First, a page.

Prosecution appealing against sentence meted out to company over two workers' deaths

The prosecution urged a district court to double the fine meted out to GS Engineering and Construction Corporation over the deaths of two foreign workers.
The prosecution urged a district court to double the fine meted out to GS Engineering and Construction Corporation over the deaths of two foreign workers.PHOTO: ST FILE

SINGAPORE - The prosecution is appealing against the $150,000 fine meted out to a construction company in September 2015 over the deaths of two foreign workers.

It had urged a district court to impose a fine at least double that amount.

In a statement on Tuesday (May 3), the Attorney-General's Chambers said: "A deterrent sentence was necessary to create much-needed awareness in the construction industry that punishment will be certain and unrelenting for employers who adopt cavalier attitudes towards workplace safety and health, resulting in the preventable loss of human life."

In January 2014, Bangladeshi nationals Rajib Md Abdul Hannan, 24, and Ratan Roy Abinash Roy, 28, fell about 22m from seven storeys to the ground and died of multiple injuries.

They were employed by GS Engineering and Construction Corporation, which had been awarded a contract to build Tower A and Tower B at Fusionopolis Way in Buona Vista.

The duo were among a group of workers assigned to set up a loading platform to move an air compressor from level 7 to level 8 on Jan 22. They were trying to push the 800kg compressor, fitted with two wheels in front and one smaller wheel at the back, onto the loading platform that was held up by a tower crane but not secured to the building structure.

But the smaller wheel of the compressor could not be mounted onto the platform, which was not at the same level as the floor slab.

Mr Roy and a few others voiced concerns that it was unsafe and impossible to carry out the task when the loading platform was still suspended by the tower crane.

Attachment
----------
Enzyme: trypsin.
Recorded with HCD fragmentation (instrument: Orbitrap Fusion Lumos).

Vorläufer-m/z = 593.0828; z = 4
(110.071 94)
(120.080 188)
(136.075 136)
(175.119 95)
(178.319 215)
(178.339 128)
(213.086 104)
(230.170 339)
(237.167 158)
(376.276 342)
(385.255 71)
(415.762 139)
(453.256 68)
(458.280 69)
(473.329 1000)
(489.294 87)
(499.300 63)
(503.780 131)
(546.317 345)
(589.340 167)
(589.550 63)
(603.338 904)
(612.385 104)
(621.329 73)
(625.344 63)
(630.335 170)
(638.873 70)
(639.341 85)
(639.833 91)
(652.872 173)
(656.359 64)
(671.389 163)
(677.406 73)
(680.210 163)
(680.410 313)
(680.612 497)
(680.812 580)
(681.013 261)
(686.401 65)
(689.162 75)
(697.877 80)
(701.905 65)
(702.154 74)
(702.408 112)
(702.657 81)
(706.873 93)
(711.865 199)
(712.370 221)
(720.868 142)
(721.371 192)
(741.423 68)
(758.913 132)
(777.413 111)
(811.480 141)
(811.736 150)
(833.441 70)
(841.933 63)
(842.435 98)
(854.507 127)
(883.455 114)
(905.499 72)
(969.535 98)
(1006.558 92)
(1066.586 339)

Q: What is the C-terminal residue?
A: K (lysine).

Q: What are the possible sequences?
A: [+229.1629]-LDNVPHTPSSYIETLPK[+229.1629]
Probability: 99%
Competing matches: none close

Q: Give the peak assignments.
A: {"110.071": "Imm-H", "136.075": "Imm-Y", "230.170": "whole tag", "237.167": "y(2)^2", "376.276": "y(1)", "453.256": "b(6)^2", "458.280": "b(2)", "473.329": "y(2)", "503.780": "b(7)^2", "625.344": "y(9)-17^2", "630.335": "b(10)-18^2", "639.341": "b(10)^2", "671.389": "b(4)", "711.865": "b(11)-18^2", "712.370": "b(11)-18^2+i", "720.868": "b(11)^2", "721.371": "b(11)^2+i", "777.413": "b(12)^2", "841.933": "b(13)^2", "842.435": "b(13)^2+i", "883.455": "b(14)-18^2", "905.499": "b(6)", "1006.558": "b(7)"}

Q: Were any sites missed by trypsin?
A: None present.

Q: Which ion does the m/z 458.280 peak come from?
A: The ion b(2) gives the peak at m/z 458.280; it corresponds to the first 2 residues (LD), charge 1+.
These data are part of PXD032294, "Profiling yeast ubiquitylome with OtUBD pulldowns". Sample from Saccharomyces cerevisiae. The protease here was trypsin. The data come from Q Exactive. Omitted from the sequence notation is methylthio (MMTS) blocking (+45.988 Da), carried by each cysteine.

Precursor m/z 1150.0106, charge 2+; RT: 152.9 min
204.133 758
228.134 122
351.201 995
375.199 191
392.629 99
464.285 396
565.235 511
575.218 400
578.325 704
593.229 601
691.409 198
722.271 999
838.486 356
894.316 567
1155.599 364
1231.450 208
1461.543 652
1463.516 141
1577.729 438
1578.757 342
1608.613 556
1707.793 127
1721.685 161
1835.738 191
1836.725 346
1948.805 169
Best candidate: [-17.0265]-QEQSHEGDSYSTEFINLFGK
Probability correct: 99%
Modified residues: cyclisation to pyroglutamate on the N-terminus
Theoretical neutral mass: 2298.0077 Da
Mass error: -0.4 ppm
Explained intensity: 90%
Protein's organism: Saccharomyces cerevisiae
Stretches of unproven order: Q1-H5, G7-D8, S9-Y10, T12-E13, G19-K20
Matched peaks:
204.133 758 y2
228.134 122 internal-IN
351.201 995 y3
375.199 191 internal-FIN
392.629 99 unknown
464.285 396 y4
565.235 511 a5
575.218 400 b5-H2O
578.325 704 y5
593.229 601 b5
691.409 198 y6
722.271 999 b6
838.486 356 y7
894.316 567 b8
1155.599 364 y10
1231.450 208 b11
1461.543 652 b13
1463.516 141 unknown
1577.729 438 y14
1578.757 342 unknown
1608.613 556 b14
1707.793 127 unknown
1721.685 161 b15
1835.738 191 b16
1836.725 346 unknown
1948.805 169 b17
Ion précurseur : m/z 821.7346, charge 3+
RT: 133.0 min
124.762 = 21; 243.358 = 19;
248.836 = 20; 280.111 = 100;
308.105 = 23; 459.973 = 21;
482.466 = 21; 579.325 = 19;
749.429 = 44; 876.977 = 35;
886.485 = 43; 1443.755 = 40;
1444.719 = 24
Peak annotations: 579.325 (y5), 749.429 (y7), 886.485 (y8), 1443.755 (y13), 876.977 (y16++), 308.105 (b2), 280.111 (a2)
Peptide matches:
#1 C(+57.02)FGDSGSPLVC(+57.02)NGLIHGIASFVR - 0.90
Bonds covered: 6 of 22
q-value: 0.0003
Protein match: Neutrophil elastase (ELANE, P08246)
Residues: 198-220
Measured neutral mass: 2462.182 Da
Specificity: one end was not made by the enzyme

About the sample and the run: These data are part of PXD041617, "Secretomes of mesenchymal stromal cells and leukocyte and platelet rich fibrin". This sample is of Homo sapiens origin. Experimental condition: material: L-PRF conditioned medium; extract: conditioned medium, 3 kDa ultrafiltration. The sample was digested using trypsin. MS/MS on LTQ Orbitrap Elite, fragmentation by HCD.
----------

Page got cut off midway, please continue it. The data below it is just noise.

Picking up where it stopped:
A foreman from GS Engineering told the workers to continue pushing the compressor. The group decided to use a galvanised pipe to pivot up the compressor from the small rear wheel.

Mr Hannan and Mr Roy were standing in front of the compressor on the platform when the others finally got the rear wheel to mount it.

The compressor began to roll towards the two Bangladeshis, who fell off the loading platform with it. The compressor landed on a secured platform about 14m above ground.

In July 2014, a coroner's court found that the fatal accident could have been avoided if safe work methods had been practised.

"If the platform had been secured to the building structure, the surface would have remained level and there would have been no gradient for the air compressor to build the momentum to roll off the loading platform," said State Coroner Marvin Bay.

In September 2015, their company G S Engineering and Construction Corporation was fined $150,000 after it pleaded guilty to a charge of contravening the Workplace Safety and Health Act, for failing to take necessary measures to ensure the safety and health of its employees.

The prosecution had, however, asked for a fine of at least $300,000 for the offence, which carries a maximum punishment of $500,000.